· Tranströmer and the poetics of a Nobel ·
“One night in May I stepped ashore/through a cool moonlight/where the grass and flowers were gray/but smelled green./I drifted the slope/in the colorblind night/while white stones/signaled to the moon./In a period/a few minutes long/and fifty-eight years wide./And behind me/beyond the lead-shimmering water/lay the other shore/and those who ruled./People with a future/instead of faces.”
It may not be easy, but it is not impossible to connect this one poem to the critical analysis of the work of Tomas Tranströmer, winner of the Nobel Prize for Literature 2011; works which find their place between expressionism, modernism and surrealism. First, for the mystical-cosmic inspiration and elegiac pathos that was part of the German artistic-literary current of the early 20th century; second for those elements of color, metrics and musicality of the Hispanic -American movement; and finally for those dream-like images and plumbing the depths of the self which the eighty-year-old poet knew how to transform from the French movement of the 1920s – 1940s.
Born in Stockholm in 1931, writer and poet as well as esteemed translator, Tranströmer has published some twenty collections, since the debut of his first book of 17 poems in 1954, that have inspired young generations and made him a true cult poet. For his part, Tranströmer does not hide his explicit and un-explicit “debt” to the esthetics of Baudelaire in Correspondences (decoding the harmonious secrets of the universe), to the Imagist program (classics, geometric art, clear and precise figuration), to concepts of history and tradition and final things through objective observations which can be traced to Eliot.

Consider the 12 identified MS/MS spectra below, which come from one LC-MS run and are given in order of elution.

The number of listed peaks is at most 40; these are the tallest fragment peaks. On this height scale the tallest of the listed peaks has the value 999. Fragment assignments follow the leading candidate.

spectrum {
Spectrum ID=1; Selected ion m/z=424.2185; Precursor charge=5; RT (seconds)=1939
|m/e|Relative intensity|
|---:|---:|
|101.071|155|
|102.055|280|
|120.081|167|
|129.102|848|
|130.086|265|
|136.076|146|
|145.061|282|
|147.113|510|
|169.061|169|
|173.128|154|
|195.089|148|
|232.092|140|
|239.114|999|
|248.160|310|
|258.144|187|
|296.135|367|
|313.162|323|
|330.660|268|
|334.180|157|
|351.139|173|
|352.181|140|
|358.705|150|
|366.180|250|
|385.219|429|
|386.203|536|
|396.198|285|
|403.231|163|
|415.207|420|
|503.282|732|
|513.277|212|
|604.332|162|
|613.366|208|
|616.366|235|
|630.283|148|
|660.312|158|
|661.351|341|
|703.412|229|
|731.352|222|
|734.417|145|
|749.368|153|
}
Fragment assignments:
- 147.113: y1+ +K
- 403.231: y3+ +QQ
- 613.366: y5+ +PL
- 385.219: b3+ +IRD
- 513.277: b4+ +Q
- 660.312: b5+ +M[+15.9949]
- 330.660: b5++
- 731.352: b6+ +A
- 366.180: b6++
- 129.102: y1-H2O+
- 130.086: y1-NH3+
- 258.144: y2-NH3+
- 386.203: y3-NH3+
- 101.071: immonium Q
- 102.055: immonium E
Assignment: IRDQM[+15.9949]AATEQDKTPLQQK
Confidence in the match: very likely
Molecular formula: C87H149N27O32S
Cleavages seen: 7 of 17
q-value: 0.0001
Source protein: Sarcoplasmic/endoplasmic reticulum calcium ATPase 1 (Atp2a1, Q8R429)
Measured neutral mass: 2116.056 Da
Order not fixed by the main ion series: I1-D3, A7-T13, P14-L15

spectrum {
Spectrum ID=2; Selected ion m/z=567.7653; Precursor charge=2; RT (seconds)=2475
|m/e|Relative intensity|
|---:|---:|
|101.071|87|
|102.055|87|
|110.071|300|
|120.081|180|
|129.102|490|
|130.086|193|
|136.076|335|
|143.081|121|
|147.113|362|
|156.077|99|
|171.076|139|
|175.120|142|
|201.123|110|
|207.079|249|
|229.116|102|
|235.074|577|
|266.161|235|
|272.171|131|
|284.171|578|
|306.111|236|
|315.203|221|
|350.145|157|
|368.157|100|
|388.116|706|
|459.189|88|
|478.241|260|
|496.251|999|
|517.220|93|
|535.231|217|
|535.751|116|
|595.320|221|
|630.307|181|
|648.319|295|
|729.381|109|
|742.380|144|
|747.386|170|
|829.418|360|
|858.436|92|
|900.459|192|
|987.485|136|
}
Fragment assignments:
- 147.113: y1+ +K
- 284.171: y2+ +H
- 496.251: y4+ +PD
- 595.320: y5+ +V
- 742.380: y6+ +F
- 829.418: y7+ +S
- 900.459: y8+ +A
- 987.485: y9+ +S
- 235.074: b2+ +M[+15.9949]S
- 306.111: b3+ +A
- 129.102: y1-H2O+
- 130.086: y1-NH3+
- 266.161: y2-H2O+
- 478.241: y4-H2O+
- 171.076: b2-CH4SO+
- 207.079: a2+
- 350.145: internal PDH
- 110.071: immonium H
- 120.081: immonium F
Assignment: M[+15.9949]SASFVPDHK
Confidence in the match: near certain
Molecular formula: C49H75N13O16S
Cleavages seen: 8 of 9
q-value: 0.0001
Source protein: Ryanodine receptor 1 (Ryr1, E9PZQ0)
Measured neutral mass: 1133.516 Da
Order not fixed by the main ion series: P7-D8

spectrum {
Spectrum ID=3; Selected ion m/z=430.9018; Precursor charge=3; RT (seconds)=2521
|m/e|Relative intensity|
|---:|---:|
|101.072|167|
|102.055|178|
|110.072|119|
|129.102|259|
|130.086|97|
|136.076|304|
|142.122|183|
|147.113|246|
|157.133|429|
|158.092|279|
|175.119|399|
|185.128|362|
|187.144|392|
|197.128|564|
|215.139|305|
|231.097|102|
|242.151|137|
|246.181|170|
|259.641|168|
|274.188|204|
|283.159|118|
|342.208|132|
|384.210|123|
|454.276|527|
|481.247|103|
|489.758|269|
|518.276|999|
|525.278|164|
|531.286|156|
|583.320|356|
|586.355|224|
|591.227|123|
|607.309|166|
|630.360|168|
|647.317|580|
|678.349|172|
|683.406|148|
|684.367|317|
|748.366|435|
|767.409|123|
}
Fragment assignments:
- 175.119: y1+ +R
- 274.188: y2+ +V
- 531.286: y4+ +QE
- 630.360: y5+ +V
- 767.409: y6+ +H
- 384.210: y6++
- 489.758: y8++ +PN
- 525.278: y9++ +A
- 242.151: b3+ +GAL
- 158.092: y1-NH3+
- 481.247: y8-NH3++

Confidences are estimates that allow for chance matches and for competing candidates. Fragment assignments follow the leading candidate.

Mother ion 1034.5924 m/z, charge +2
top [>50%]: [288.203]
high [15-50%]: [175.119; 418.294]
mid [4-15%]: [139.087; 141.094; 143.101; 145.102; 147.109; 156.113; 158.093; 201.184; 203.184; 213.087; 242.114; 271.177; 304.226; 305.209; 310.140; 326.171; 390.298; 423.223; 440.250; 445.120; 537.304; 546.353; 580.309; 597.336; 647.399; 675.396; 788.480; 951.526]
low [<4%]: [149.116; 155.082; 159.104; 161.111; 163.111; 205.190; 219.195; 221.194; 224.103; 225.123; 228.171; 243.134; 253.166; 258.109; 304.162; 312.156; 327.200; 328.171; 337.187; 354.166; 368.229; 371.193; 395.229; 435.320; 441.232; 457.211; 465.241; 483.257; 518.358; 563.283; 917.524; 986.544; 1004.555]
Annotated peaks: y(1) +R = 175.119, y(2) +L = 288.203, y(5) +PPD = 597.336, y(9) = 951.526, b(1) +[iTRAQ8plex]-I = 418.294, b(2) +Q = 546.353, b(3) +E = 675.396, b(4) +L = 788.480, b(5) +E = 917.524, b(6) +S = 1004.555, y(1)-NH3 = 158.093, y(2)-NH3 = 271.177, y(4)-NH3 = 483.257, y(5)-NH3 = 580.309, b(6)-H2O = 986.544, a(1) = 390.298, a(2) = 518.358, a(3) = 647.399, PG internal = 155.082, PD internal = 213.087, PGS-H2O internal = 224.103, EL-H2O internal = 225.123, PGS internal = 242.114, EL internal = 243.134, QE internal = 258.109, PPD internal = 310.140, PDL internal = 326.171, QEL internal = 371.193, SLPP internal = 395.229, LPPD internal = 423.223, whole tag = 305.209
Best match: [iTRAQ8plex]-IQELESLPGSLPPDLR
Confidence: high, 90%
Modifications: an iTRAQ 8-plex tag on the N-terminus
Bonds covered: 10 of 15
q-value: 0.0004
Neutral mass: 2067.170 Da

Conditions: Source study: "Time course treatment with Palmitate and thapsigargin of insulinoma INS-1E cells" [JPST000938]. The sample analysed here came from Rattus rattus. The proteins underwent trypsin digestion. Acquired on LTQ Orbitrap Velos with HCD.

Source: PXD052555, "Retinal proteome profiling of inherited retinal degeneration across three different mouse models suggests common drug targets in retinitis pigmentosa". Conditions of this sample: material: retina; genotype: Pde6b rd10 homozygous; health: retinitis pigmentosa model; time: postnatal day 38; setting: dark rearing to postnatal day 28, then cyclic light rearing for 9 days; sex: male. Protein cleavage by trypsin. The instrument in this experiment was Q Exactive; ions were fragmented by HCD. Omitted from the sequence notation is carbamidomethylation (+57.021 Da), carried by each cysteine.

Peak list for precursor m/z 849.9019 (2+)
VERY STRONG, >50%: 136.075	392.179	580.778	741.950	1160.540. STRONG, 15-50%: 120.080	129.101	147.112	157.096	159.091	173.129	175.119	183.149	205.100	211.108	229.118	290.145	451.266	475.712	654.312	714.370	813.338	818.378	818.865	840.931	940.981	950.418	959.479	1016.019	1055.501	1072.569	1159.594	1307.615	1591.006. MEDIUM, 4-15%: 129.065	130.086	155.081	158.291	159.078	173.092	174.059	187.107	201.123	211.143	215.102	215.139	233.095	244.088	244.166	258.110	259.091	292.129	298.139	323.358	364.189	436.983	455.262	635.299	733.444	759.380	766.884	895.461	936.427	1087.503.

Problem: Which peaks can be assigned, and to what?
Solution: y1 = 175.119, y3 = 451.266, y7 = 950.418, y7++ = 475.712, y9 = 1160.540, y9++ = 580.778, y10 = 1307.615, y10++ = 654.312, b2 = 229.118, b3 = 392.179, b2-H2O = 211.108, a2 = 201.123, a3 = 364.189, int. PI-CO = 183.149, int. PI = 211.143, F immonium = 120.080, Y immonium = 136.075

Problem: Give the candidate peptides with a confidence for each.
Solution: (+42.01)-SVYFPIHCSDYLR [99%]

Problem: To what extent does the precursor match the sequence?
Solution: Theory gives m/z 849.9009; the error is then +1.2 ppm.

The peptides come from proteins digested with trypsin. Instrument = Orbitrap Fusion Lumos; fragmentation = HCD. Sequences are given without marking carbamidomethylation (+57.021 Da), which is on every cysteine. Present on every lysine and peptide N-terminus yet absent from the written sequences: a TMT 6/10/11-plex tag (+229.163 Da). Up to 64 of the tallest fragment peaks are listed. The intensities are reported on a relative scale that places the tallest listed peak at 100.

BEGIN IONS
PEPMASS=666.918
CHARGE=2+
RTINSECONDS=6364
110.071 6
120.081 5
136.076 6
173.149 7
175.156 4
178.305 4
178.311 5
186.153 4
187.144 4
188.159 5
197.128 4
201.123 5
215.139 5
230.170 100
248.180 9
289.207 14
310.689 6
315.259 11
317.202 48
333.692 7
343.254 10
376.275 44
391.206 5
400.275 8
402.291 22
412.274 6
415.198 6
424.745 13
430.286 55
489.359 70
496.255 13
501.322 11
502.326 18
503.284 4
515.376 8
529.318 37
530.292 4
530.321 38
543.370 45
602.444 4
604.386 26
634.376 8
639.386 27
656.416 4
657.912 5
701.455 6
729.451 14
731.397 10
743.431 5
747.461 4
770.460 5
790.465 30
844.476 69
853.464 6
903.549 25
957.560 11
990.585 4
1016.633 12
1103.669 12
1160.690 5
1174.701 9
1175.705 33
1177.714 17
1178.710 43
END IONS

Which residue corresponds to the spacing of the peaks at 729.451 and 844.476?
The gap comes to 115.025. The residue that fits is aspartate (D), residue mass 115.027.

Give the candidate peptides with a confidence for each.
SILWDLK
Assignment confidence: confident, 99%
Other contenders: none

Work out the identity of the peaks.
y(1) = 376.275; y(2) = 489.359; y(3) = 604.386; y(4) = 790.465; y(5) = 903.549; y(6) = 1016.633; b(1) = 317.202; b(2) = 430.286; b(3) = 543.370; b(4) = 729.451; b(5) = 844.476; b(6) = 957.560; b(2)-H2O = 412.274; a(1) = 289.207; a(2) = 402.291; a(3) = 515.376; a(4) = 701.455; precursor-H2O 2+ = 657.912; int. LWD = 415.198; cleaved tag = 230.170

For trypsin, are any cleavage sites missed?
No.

From 1958 onwards, his works, Twenty Poems , 1970, Night Vision , 1972, Windows and Stones , 1972, For the Living and The Dead 1989, The Sorrow Gondola , 1996 through to The Great Enigma, 2004, give credence to the Nobel Committee’s words, “Through his condensed, translucent images, he gives us fresh access to reality.”
Tranströmer’s poetry is penetrated by personal experience, but is often constructed with a psychological eye and metaphysical interpretation.
Since the 60’s, he has divided his time between writing and his work as a psychologist and in 1990 he suffered a stroke, which compromised his speech but not his writing.
In Sweden, “new” poetry has followed modernity but is firmly anchored in tradition, which is to say, with humanistic voices that are much more existential than ideological.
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